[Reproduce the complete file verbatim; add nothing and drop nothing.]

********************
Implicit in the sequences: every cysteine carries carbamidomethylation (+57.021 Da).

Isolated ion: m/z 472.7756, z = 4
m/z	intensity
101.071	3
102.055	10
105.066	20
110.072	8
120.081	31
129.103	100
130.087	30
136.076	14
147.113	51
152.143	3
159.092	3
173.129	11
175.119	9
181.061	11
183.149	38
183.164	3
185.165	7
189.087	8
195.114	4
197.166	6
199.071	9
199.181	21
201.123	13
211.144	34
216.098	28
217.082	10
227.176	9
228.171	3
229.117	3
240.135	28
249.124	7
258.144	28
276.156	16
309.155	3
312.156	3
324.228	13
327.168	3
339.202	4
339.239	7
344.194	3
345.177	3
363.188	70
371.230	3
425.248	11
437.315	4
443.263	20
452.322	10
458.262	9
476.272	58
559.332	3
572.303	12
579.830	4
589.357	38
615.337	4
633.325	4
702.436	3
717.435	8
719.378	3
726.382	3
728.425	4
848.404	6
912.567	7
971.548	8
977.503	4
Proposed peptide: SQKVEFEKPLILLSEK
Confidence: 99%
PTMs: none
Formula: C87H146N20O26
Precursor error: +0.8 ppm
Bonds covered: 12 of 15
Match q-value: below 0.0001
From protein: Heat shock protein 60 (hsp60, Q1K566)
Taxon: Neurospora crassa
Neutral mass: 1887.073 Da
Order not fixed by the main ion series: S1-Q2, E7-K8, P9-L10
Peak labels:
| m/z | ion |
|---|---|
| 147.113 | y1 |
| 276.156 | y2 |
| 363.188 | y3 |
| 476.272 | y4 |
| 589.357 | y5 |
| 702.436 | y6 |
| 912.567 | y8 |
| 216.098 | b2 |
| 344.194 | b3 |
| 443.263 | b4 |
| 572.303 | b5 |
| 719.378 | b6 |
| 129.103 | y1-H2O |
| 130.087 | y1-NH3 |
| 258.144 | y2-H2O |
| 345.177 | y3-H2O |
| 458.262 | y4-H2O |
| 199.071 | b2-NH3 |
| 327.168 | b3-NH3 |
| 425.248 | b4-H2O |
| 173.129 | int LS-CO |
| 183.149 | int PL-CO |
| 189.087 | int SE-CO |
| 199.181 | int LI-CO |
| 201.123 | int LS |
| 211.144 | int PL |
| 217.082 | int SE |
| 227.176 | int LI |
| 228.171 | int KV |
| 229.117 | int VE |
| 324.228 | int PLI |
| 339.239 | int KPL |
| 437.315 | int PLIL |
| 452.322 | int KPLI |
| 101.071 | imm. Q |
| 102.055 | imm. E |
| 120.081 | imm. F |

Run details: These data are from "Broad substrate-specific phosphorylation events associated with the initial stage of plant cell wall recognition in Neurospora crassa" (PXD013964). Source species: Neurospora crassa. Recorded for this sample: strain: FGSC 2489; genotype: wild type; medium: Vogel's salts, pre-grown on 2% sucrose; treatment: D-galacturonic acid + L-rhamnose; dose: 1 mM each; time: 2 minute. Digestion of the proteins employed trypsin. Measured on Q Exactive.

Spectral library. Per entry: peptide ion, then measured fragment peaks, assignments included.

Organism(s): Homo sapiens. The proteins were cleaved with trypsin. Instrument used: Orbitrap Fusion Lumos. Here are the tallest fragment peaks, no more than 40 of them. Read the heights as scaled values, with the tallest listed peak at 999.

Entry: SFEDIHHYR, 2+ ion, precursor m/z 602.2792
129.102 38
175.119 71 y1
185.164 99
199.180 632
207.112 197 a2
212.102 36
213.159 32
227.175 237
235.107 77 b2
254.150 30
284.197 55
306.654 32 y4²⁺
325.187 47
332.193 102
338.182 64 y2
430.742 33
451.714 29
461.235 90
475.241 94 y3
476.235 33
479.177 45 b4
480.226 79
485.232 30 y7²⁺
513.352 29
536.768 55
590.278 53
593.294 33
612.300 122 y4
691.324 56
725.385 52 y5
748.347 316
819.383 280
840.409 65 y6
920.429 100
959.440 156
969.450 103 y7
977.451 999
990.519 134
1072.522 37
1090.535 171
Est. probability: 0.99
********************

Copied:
Implicit in the sequences: every cysteine carries carbamidomethylation (+57.021 Da).

Isolated ion: m/z 472.7756, z = 4
m/z	intensity
101.071	3
102.055	10
105.066	20
110.072	8
120.081	31
129.103	100
130.087	30
136.076	14
147.113	51
152.143	3
159.092	3
173.129	11
175.119	9
181.061	11
183.149	38
183.164	3
185.165	7
189.087	8
195.114	4
197.166	6
199.071	9
199.181	21
201.123	13
211.144	34
216.098	28
217.082	10
227.176	9
228.171	3
229.117	3
240.135	28
249.124	7
258.144	28
276.156	16
309.155	3
312.156	3
324.228	13
327.168	3
339.202	4
339.239	7
344.194	3
345.177	3
363.188	70
371.230	3
425.248	11
437.315	4
443.263	20
452.322	10
458.262	9
476.272	58
559.332	3
572.303	12
579.830	4
589.357	38
615.337	4
633.325	4
702.436	3
717.435	8
719.378	3
726.382	3
728.425	4
848.404	6
912.567	7
971.548	8
977.503	4
Proposed peptide: SQKVEFEKPLILLSEK
Confidence: 99%
PTMs: none
Formula: C87H146N20O26
Precursor error: +0.8 ppm
Bonds covered: 12 of 15
Match q-value: below 0.0001
From protein: Heat shock protein 60 (hsp60, Q1K566)
Taxon: Neurospora crassa
Neutral mass: 1887.073 Da
Order not fixed by the main ion series: S1-Q2, E7-K8, P9-L10
Peak labels:
| m/z | ion |
|---|---|
| 147.113 | y1 |
| 276.156 | y2 |
| 363.188 | y3 |
| 476.272 | y4 |
| 589.357 | y5 |
| 702.436 | y6 |
| 912.567 | y8 |
| 216.098 | b2 |
| 344.194 | b3 |
| 443.263 | b4 |
| 572.303 | b5 |
| 719.378 | b6 |
| 129.103 | y1-H2O |
| 130.087 | y1-NH3 |
| 258.144 | y2-H2O |
| 345.177 | y3-H2O |
| 458.262 | y4-H2O |
| 199.071 | b2-NH3 |
| 327.168 | b3-NH3 |
| 425.248 | b4-H2O |
| 173.129 | int LS-CO |
| 183.149 | int PL-CO |
| 189.087 | int SE-CO |
| 199.181 | int LI-CO |
| 201.123 | int LS |
| 211.144 | int PL |
| 217.082 | int SE |
| 227.176 | int LI |
| 228.171 | int KV |
| 229.117 | int VE |
| 324.228 | int PLI |
| 339.239 | int KPL |
| 437.315 | int PLIL |
| 452.322 | int KPLI |
| 101.071 | imm. Q |
| 102.055 | imm. E |
| 120.081 | imm. F |

Run details: These data are from "Broad substrate-specific phosphorylation events associated with the initial stage of plant cell wall recognition in Neurospora crassa" (PXD013964). Source species: Neurospora crassa. Recorded for this sample: strain: FGSC 2489; genotype: wild type; medium: Vogel's salts, pre-grown on 2% sucrose; treatment: D-galacturonic acid + L-rhamnose; dose: 1 mM each; time: 2 minute. Digestion of the proteins employed trypsin. Measured on Q Exactive.

Spectral library. Per entry: peptide ion, then measured fragment peaks, assignments included.

Organism(s): Homo sapiens. The proteins were cleaved with trypsin. Instrument used: Orbitrap Fusion Lumos. Here are the tallest fragment peaks, no more than 40 of them. Read the heights as scaled values, with the tallest listed peak at 999.

Entry: SFEDIHHYR, 2+ ion, precursor m/z 602.2792
129.102 38
175.119 71 y1
185.164 99
199.180 632
207.112 197 a2
212.102 36
213.159 32
227.175 237
235.107 77 b2
254.150 30
284.197 55
306.654 32 y4²⁺
325.187 47
332.193 102
338.182 64 y2
430.742 33
451.714 29
461.235 90
475.241 94 y3
476.235 33
479.177 45 b4
480.226 79
485.232 30 y7²⁺
513.352 29
536.768 55
590.278 53
593.294 33
612.300 122 y4
691.324 56
725.385 52 y5
748.347 316
819.383 280
840.409 65 y6
920.429 100
959.440 156
969.450 103 y7
977.451 999
990.519 134
1072.522 37
1090.535 171
Est. probability: 0.99